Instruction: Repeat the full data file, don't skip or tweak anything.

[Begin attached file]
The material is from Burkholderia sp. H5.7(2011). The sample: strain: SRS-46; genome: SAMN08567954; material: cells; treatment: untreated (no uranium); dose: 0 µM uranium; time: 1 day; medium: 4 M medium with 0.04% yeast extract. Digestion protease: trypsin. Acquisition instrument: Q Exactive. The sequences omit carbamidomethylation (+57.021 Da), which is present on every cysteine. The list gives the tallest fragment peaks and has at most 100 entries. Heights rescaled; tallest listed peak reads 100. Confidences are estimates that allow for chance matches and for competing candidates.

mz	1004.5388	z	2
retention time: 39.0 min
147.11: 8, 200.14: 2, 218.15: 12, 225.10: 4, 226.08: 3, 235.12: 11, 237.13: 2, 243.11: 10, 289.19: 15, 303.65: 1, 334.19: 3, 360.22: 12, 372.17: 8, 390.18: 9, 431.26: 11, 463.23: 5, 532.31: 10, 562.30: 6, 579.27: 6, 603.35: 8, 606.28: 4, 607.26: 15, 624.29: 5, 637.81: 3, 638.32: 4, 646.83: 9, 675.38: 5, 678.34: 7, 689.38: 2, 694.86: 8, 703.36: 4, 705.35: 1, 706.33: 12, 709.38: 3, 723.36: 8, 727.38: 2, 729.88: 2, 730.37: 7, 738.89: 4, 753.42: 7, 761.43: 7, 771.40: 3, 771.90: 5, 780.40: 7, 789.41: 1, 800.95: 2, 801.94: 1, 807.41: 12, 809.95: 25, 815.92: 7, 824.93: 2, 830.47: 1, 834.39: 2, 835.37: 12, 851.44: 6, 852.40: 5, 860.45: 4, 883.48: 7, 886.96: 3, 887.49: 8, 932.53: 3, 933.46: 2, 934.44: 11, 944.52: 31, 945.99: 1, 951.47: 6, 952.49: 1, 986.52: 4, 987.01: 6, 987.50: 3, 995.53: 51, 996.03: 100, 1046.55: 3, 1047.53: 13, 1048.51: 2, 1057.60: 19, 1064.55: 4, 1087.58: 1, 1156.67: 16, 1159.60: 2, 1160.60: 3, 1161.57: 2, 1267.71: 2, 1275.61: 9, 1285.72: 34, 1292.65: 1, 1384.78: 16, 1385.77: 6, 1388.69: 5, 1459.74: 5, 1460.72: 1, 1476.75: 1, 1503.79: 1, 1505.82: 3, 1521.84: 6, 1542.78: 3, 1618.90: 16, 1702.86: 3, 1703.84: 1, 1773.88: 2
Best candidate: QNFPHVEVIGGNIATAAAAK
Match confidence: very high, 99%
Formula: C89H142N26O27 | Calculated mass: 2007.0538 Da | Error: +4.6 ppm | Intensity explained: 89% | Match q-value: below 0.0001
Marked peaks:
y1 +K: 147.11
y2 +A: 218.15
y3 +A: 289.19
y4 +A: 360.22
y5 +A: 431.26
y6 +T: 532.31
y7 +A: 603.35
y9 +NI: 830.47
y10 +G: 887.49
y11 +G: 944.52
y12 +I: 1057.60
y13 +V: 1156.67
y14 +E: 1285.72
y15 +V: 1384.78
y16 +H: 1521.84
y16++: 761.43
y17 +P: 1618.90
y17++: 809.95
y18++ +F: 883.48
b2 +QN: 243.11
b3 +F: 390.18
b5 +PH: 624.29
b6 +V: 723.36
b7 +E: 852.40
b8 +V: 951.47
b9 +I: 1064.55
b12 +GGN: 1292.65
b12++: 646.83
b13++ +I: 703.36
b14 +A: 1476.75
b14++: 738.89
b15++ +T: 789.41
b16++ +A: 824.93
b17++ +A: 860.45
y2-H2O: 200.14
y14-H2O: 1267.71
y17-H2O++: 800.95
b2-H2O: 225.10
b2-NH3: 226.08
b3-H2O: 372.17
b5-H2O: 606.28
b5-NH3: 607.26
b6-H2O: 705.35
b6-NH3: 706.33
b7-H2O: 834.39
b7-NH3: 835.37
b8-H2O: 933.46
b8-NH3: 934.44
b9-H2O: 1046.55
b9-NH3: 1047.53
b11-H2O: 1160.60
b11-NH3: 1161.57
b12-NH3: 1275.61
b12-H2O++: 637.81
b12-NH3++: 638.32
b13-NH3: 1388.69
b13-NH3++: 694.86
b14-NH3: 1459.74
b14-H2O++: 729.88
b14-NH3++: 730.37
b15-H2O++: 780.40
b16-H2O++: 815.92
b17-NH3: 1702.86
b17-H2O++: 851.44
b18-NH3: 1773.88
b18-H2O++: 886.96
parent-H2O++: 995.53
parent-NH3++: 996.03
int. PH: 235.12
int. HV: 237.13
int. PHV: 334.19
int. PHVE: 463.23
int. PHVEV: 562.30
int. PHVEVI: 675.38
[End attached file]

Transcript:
The material is from Burkholderia sp. H5.7(2011). The sample: strain: SRS-46; genome: SAMN08567954; material: cells; treatment: untreated (no uranium); dose: 0 µM uranium; time: 1 day; medium: 4 M medium with 0.04% yeast extract. Digestion protease: trypsin. Acquisition instrument: Q Exactive. The sequences omit carbamidomethylation (+57.021 Da), which is present on every cysteine. The list gives the tallest fragment peaks and has at most 100 entries. Heights rescaled; tallest listed peak reads 100. Confidences are estimates that allow for chance matches and for competing candidates.

mz	1004.5388	z	2
retention time: 39.0 min
147.11: 8, 200.14: 2, 218.15: 12, 225.10: 4, 226.08: 3, 235.12: 11, 237.13: 2, 243.11: 10, 289.19: 15, 303.65: 1, 334.19: 3, 360.22: 12, 372.17: 8, 390.18: 9, 431.26: 11, 463.23: 5, 532.31: 10, 562.30: 6, 579.27: 6, 603.35: 8, 606.28: 4, 607.26: 15, 624.29: 5, 637.81: 3, 638.32: 4, 646.83: 9, 675.38: 5, 678.34: 7, 689.38: 2, 694.86: 8, 703.36: 4, 705.35: 1, 706.33: 12, 709.38: 3, 723.36: 8, 727.38: 2, 729.88: 2, 730.37: 7, 738.89: 4, 753.42: 7, 761.43: 7, 771.40: 3, 771.90: 5, 780.40: 7, 789.41: 1, 800.95: 2, 801.94: 1, 807.41: 12, 809.95: 25, 815.92: 7, 824.93: 2, 830.47: 1, 834.39: 2, 835.37: 12, 851.44: 6, 852.40: 5, 860.45: 4, 883.48: 7, 886.96: 3, 887.49: 8, 932.53: 3, 933.46: 2, 934.44: 11, 944.52: 31, 945.99: 1, 951.47: 6, 952.49: 1, 986.52: 4, 987.01: 6, 987.50: 3, 995.53: 51, 996.03: 100, 1046.55: 3, 1047.53: 13, 1048.51: 2, 1057.60: 19, 1064.55: 4, 1087.58: 1, 1156.67: 16, 1159.60: 2, 1160.60: 3, 1161.57: 2, 1267.71: 2, 1275.61: 9, 1285.72: 34, 1292.65: 1, 1384.78: 16, 1385.77: 6, 1388.69: 5, 1459.74: 5, 1460.72: 1, 1476.75: 1, 1503.79: 1, 1505.82: 3, 1521.84: 6, 1542.78: 3, 1618.90: 16, 1702.86: 3, 1703.84: 1, 1773.88: 2
Best candidate: QNFPHVEVIGGNIATAAAAK
Match confidence: very high, 99%
Formula: C89H142N26O27 | Calculated mass: 2007.0538 Da | Error: +4.6 ppm | Intensity explained: 89% | Match q-value: below 0.0001
Marked peaks:
y1 +K: 147.11
y2 +A: 218.15
y3 +A: 289.19
y4 +A: 360.22
y5 +A: 431.26
y6 +T: 532.31
y7 +A: 603.35
y9 +NI: 830.47
y10 +G: 887.49
y11 +G: 944.52
y12 +I: 1057.60
y13 +V: 1156.67
y14 +E: 1285.72
y15 +V: 1384.78
y16 +H: 1521.84
y16++: 761.43
y17 +P: 1618.90
y17++: 809.95
y18++ +F: 883.48
b2 +QN: 243.11
b3 +F: 390.18
b5 +PH: 624.29
b6 +V: 723.36
b7 +E: 852.40
b8 +V: 951.47
b9 +I: 1064.55
b12 +GGN: 1292.65
b12++: 646.83
b13++ +I: 703.36
b14 +A: 1476.75
b14++: 738.89
b15++ +T: 789.41
b16++ +A: 824.93
b17++ +A: 860.45
y2-H2O: 200.14
y14-H2O: 1267.71
y17-H2O++: 800.95
b2-H2O: 225.10
b2-NH3: 226.08
b3-H2O: 372.17
b5-H2O: 606.28
b5-NH3: 607.26
b6-H2O: 705.35
b6-NH3: 706.33
b7-H2O: 834.39
b7-NH3: 835.37
b8-H2O: 933.46
b8-NH3: 934.44
b9-H2O: 1046.55
b9-NH3: 1047.53
b11-H2O: 1160.60
b11-NH3: 1161.57
b12-NH3: 1275.61
b12-H2O++: 637.81
b12-NH3++: 638.32
b13-NH3: 1388.69
b13-NH3++: 694.86
b14-NH3: 1459.74
b14-H2O++: 729.88
b14-NH3++: 730.37
b15-H2O++: 780.40
b16-H2O++: 815.92
b17-NH3: 1702.86
b17-H2O++: 851.44
b18-NH3: 1773.88
b18-H2O++: 886.96
parent-H2O++: 995.53
parent-NH3++: 996.03
int. PH: 235.12
int. HV: 237.13
int. PHV: 334.19
int. PHVE: 463.23
int. PHVEV: 562.30
int. PHVEVI: 675.38